Squirmy and Grubs on Interabled Relationships and Ableism

Squirmy and Grubs Speak at BraunAbility

Of all the fun adventures we hear about our customers taking in their BraunAbility accessible vans, a picnic on the side of the road between a construction site and a port-a-potty must be one of the more amusing ones we’ve heard. This story comes from Shane and Hannah Burcaw, an interabled couple who, at the time, drove a BraunAbility Dodge Grand Caravan, a vehicle which became not only instrumental to maintaining a long-distance relationship, but became essential in their daily lives, as the couple frequently travels for work engagements.

The pair recently traveled to BraunAbility’s global headquarters in Carmel, Indiana, where they spoke to an audience of people with and without disabilities about their interabled relationship, ableism, and disability allyship. The two share a popular YouTube channel – Squirmy and Grubs, where they have amassed over 1.5 million subscribers (about the population of West Virginia), all of whom are at least slightly enamored by their relationship. 

An Interabled Love Story: Squirmy and Grubs

The pair met while Hannah was a freshman in college. She was studying for finals when she came across a YouTube video from her favorite actor, Rainn Wilson, who played Dwight Schrute on the tv show The Office. After seeing the video, Hannah, reached out to Shane through email, an act which Hannah described as uncharacteristic of herself. A few years down the line that spur-of-the-moment act would work out, as she and Shane married in 2020. 

Shane lives with Spinal Muscular Atrophy (SMA), the same form of muscular dystrophy that BraunAbility’s founder, Ralph Braun, had. Spinal Muscular Atrophy affects the nervous system and muscle movement, causing muscles to become increasingly weak. Shane uses a wheelchair and requires assistance with daily tasks like eating and dressing, which his girlfriend Hannah, helps him with. Shane emphasized that “Despite what you might imagine, our relationship is very normal. The main way our relationship is different is our experiences with ableism.”

Squirmy and Grubs at BraunAbility

Ableism and Disability Stereotypes

During their event, Shane and Hannah shared their love story, full of funny and as Hannah described, “questionable” dates Shane planned for the two, like the time they went to a drive-thru beer store in Minnesota. The couple drove their BraunAbility wheelchair accessible vehicle into the drive thru, Hannah in the driver’s seat. Not knowing what to order, she referred the drive thru worker to Shane. After over 10 minutes' worth of conversation with Shane, the employee proceeded to offer him a lollipop – the same he lollipops  offered to children going along for the ride with their parents, to which Shane responded, “Sir, I have a mustache, and yes, I want a lollipop.”

Shane had just experienced a form of ableism, often referred to as infantilization, or the idea that people without disabilities assume mental competence of a disabled person based on their physical ability.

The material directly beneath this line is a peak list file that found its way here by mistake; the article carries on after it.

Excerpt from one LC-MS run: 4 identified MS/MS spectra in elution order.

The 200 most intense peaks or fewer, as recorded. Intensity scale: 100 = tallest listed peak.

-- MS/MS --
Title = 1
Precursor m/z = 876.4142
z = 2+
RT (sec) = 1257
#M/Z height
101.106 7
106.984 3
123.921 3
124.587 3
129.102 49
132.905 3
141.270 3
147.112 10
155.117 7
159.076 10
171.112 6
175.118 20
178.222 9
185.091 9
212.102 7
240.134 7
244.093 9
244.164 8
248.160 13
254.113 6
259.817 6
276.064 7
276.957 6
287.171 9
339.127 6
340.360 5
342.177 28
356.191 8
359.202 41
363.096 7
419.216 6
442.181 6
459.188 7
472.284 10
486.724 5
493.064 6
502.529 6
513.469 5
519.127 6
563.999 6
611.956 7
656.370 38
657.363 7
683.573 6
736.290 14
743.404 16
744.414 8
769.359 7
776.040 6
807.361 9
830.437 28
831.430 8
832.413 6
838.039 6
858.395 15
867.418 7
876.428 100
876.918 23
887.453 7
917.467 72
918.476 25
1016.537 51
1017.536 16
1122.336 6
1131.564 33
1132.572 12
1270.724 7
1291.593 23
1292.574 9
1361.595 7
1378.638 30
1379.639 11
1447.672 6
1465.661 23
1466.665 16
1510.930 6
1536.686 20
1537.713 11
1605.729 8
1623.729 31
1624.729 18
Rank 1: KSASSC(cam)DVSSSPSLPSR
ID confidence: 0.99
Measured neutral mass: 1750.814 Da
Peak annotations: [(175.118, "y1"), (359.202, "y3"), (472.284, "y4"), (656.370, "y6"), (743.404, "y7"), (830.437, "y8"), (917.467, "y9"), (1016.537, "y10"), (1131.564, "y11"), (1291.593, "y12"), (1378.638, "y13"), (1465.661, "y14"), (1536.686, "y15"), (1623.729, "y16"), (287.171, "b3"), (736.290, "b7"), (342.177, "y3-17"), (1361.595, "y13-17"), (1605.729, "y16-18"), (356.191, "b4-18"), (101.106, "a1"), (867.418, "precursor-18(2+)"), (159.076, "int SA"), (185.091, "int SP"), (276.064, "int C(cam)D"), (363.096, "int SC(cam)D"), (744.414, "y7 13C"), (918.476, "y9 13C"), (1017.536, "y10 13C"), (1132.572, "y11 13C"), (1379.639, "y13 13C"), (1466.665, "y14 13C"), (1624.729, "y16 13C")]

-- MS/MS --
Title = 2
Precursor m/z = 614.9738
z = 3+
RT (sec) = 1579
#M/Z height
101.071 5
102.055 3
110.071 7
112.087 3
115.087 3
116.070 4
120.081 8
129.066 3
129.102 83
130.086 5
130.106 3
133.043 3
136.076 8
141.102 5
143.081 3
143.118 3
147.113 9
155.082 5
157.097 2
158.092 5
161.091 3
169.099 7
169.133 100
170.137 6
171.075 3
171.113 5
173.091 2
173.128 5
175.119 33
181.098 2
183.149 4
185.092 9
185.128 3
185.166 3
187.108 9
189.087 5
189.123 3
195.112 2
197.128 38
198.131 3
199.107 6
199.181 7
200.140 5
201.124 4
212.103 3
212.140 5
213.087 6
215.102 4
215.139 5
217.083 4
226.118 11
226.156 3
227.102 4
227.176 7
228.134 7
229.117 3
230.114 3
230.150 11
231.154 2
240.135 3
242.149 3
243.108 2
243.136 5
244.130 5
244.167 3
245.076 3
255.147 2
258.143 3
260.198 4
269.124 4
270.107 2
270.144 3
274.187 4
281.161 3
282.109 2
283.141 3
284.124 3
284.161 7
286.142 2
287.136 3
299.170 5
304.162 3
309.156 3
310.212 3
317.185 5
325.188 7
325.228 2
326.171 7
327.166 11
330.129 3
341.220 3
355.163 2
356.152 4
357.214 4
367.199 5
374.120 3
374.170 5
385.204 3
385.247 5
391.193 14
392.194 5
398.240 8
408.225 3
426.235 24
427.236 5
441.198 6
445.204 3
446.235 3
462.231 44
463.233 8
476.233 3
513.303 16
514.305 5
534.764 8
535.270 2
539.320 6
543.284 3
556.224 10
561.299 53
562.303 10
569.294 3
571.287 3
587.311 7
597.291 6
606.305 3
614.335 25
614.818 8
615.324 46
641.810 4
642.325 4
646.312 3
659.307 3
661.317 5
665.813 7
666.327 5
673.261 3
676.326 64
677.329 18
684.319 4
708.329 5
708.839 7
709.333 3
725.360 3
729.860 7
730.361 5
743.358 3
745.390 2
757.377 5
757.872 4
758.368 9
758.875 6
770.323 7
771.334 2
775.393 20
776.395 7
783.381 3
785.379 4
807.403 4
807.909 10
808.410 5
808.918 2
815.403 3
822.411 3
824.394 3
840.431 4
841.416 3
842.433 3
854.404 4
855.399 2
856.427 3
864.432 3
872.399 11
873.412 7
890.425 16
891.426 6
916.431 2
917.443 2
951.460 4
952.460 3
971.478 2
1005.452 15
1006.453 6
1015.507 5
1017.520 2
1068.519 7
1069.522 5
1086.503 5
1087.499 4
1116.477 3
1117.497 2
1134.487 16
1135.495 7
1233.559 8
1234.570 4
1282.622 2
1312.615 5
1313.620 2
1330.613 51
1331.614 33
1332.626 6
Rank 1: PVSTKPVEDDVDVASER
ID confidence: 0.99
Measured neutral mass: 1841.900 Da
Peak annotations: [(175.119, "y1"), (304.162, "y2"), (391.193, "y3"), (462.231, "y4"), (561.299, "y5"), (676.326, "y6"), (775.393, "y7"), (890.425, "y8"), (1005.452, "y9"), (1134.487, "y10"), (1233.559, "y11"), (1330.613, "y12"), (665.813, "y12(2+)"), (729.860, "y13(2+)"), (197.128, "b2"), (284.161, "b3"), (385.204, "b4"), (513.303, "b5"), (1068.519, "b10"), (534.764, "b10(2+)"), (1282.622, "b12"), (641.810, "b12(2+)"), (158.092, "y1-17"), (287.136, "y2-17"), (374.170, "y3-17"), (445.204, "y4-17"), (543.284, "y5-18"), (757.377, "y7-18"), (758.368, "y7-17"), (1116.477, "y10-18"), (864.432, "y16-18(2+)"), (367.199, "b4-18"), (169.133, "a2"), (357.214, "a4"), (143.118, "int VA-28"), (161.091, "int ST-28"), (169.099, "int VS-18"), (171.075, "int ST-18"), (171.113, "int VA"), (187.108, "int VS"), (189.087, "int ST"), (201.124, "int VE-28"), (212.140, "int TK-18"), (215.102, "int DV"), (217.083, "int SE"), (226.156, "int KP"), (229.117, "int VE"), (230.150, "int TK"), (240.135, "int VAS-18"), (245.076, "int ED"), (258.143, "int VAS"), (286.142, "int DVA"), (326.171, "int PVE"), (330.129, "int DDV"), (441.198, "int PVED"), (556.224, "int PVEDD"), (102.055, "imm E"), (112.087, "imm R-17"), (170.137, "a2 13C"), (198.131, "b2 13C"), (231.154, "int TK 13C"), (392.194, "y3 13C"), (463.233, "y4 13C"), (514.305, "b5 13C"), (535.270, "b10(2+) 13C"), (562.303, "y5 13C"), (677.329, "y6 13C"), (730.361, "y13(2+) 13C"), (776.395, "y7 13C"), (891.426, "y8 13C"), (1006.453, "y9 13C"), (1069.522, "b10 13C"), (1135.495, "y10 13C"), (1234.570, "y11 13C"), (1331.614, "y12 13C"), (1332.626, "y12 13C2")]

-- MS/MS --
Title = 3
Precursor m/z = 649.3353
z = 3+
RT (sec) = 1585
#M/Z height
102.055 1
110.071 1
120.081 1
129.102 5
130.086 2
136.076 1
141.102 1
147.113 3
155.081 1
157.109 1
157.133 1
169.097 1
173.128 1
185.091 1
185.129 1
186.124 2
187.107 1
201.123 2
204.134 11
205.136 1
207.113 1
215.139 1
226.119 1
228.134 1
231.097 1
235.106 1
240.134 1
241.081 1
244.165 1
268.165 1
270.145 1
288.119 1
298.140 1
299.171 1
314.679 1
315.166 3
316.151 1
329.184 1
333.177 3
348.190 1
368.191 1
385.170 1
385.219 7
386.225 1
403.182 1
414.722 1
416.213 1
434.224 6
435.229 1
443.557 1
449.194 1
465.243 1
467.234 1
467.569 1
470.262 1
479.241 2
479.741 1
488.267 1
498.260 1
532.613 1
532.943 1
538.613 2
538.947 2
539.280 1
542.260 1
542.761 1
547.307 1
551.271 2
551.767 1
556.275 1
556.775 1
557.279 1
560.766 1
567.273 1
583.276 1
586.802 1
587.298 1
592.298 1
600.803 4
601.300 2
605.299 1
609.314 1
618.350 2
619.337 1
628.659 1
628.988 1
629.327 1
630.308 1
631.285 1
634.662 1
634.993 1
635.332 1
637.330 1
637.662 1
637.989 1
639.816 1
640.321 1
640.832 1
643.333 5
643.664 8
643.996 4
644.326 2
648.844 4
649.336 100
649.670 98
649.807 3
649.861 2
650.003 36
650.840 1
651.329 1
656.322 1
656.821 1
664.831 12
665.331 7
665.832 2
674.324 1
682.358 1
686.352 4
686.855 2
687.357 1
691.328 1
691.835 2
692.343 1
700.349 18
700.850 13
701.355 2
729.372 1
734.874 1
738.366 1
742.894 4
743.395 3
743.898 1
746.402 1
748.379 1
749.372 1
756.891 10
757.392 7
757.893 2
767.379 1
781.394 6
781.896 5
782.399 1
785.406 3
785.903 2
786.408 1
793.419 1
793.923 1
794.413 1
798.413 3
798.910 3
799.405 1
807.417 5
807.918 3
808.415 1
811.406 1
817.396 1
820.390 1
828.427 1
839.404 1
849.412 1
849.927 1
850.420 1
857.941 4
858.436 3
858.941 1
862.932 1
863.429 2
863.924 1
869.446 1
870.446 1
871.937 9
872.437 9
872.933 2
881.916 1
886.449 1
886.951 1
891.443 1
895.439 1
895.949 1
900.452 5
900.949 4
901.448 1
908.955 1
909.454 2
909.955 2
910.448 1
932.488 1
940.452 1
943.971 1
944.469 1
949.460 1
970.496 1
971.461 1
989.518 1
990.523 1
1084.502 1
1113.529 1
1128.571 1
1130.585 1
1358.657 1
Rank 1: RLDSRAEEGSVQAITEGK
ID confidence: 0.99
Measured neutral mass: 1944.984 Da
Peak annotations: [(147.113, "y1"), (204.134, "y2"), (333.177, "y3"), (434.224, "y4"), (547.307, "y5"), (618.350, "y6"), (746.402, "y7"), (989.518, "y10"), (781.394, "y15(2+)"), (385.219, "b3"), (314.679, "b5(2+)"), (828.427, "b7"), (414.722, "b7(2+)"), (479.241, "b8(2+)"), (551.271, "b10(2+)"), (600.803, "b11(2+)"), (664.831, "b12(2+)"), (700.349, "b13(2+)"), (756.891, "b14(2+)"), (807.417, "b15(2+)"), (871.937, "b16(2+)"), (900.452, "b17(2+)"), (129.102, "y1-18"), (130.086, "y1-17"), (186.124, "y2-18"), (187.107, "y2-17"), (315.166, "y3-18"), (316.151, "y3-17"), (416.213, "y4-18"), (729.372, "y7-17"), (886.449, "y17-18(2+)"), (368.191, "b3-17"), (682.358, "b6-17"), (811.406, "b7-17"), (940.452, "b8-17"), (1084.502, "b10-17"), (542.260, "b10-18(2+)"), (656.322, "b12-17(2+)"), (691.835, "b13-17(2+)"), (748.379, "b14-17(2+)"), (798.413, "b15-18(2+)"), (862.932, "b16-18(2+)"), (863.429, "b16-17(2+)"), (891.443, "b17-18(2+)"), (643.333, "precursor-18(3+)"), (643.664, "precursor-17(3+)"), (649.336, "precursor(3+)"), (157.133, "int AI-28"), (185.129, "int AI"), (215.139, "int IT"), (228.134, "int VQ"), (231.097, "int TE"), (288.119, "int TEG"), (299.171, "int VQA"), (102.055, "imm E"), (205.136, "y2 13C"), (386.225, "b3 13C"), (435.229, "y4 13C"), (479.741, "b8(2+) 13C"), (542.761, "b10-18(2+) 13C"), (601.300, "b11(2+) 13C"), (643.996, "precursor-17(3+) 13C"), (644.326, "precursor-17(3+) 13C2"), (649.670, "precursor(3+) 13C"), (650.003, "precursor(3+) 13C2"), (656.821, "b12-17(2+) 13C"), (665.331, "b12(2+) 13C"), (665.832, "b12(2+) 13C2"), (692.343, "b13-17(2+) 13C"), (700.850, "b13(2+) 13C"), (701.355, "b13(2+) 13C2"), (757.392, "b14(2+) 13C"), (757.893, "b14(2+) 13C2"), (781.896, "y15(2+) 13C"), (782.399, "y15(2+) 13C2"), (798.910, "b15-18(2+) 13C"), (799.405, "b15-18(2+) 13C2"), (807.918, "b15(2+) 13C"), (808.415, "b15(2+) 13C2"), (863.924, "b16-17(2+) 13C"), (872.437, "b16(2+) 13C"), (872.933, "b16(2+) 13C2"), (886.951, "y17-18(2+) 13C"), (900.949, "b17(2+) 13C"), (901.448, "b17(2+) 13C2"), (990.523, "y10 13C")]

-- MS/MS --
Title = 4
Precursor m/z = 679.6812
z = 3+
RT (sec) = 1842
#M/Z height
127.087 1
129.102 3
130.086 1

Encounters with ableism are common for Shane and Hannah, with some online viewers of the couple’s content being shocked, or at least skeptical, that the two share a loving relationship. Shane said although people with disabilities are often seen as undeserving or burdensome when it comes to relationships, he and Hannah are proud to have helped shift the perspective to show the value disabled people bring both in and outside of romantic relationships.

What Does it Mean to be a Disability Ally?

Beyond their YouTube channel, Shane and Hannah play a significant role in promoting disability allyship, or the idea that we can all do better to create an accessible and inclusive world for people with disabilities. To close out the evening, Shane and Hannah shared three tips to becoming better disability allies: 

  1. Celebrate and embrace diversity and inclusion. Whether in workplaces, schools, or elsewhere, embracing diversity creates a more inclusive society. By having conversations about our differences and celebrating each person’s abilities, disability can become normalized in society, just as it is normalized for the people who live with disabilities every day.
  2. Speak up about inaccessibility. Shane and Hannah have faced accessibility barriers as a couple, many of which they have documented on their YouTube channel, but they emphasize that you don’t need to have a large social media following to create change. Even one person speaking up about inaccessibility can create an accessible environment for everyone.
  3. Keep learning. Whether you follow disabled advocates like Shane and Hannah on social media or you read books by disabled authors, there are plenty of resources available to continue learning about the disabled community. Disability is different for everyone, so it’s important to continue learning so you can be a better disability ally. 

Drive for Inclusion - Disability Advocacy

Shane and Hannah are members of BraunAbility’s Driving Force - an online survey community of people impacted by mobility disabilities and their caregivers. Each year, The Driving Force is surveyed to create the Drive for Inclusion Report Card, which highlights the opportunities we have to create a more accessible world for people with disabilities. You can download Drive for Inclusion Report Cards and join The Driving Force if you are a caregiver or a person with a physical disability. To learn more about disability inclusion, check out our disability rights articles.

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